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Hardcover Thinking About Teaching and Learning: Developing Habits of Learning With First Year College and University Students Book

ISBN: 1579220126

ISBN13: 9781579220129

Thinking About Teaching and Learning: Developing Habits of Learning With First Year College and University Students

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Format: Hardcover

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Book Overview

Here is a compelling read for every teacher in higher education who wants to refresh or reexamine his or her classroom practice. Building on the insights offered by recent discoveries about the... This description may be from another edition of this product.

Customer Reviews

3 ratings

Insightful guide to teaching college students

Leamnson delivers on his title for this marvelous book. Having clearly done a great deal of serious thinking about teaching and learning, he has taken the next step and compared his ideas and experiences with "the experts". The result is a deeply insightful masterpiece.

A Wealth of Good Advice in a Small Package

Thinking About Teaching and Learning deserves a place on every professor's bookshelf. This author approaches college teaching from a basis that is usually ignored by other authors of resource books on college teaching, namely the basis of neuroscience and brain-based concepts about learning. Leamnson is particularly well qualified to produce such a book: his disciplinary training and research is as a biologist, and his experience in teaching spans several decades. Many aspects of instruction are covered, including practices and evaluation, but the consistent thread throughout is how the brain functions in learning. This approach is immensely valuable, because it focuses on the practical and leads the reader toward practices that have firm foundations in research. When one realizes that learning, at the basic level of the brain, involves self-initiated brain changes, it becomes obvious that any teaching practice which fails to emphasize student responsibility is incomplete. When one realizes that new knowledge becomes a part of memory through synapses that are organized then stabilized by use, it reveals that good teaching practices are those that promote and accelerate brain change beyond what a student would likely be able to achieve on his or her own. Based on the concepts given in this book, it becomes obvious why "good practices" such as cooperative learning result in significant increases in learning: time spent in class employing many senses, formulating an understanding and communicating it to be reviewed and discussed by others has the potential to employ more synapses than will taking notes and memorizing words. Effective lessons that promote brain change just don't materialize out of thin air; these require informed planning and an investment of time and hard work by teachers. When "good teaching" is viewed as the practice of creating situations that maximize effective usage of students' brains, it is evident why trendy paradigms which emphasize the value of learning while de-emphasizing the value of teaching should be viewed with healthy suspicion. The author conveys immense respect for both teachers and students and reveals a great awareness that faculty time and student opportunity for learning are assets too important to squander with practices that have no firm foundation. In so doing, the author confronts the meaning and utility of a number of progressive concepts such as passive vs. active learning or learning styles. In so doing, he will cause discomfort for those who are used to parroting popular terms or advocating for progressive practices without having them challenged or subjected to demands for evidence. Here the challenge arises from the very basis of how the brain operates.This is no dry technical book nor is it a prescriptive reference that reduces teaching to employment of a few prescribed pedagogical techniques. Rather, it is an uplifting resource that admonishes the professor to practice in a holistic way: to learn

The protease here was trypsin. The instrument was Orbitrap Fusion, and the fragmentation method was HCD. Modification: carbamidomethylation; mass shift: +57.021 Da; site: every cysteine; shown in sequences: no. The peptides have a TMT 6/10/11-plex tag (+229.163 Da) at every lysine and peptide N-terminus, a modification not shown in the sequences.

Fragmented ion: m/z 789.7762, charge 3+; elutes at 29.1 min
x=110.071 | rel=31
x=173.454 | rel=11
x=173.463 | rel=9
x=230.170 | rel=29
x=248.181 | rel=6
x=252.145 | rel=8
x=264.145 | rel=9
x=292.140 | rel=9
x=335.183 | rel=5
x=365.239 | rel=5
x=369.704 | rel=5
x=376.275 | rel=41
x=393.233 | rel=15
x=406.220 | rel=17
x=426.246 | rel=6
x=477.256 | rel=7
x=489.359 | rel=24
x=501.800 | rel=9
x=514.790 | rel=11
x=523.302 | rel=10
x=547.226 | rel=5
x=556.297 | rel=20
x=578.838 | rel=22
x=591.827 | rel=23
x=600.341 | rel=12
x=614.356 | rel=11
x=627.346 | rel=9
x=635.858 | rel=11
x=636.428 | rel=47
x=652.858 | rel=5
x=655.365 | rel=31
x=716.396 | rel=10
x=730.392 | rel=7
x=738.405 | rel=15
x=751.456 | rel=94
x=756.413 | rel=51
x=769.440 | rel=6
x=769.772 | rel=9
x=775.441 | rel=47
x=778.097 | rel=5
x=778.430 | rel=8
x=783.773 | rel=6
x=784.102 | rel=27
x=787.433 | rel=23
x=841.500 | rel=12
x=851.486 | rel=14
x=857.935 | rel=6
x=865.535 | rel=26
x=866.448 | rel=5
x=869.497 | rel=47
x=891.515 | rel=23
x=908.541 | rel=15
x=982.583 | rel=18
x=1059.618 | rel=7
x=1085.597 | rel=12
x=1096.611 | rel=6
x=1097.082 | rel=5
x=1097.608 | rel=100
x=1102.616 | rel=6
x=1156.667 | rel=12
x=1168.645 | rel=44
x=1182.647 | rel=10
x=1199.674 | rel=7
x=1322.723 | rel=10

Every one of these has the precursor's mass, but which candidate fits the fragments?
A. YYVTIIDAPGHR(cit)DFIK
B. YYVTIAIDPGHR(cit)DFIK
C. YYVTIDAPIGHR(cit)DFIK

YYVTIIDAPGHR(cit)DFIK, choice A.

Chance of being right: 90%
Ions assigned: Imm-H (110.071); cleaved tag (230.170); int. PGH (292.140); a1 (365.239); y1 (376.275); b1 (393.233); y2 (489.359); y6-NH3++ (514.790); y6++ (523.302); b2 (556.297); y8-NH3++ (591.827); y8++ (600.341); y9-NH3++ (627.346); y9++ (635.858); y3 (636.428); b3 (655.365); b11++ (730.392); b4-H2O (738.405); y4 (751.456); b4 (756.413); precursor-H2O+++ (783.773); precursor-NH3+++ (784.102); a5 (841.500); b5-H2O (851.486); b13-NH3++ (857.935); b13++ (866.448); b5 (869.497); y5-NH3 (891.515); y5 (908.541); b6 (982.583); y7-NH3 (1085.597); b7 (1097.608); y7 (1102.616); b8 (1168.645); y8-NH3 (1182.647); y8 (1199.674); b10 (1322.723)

Practical, Honest, Thoughtful

Experience counts, and this is someone who has spent time in the classroom. I found it a concise, but not superficial, summary of one person's take on higher education teaching. This is not another person with a theory, but someone who integrates several approaches in an informed and practical manner. I'm thinking of sharing this book with some Instructional Technology professors. It is that good.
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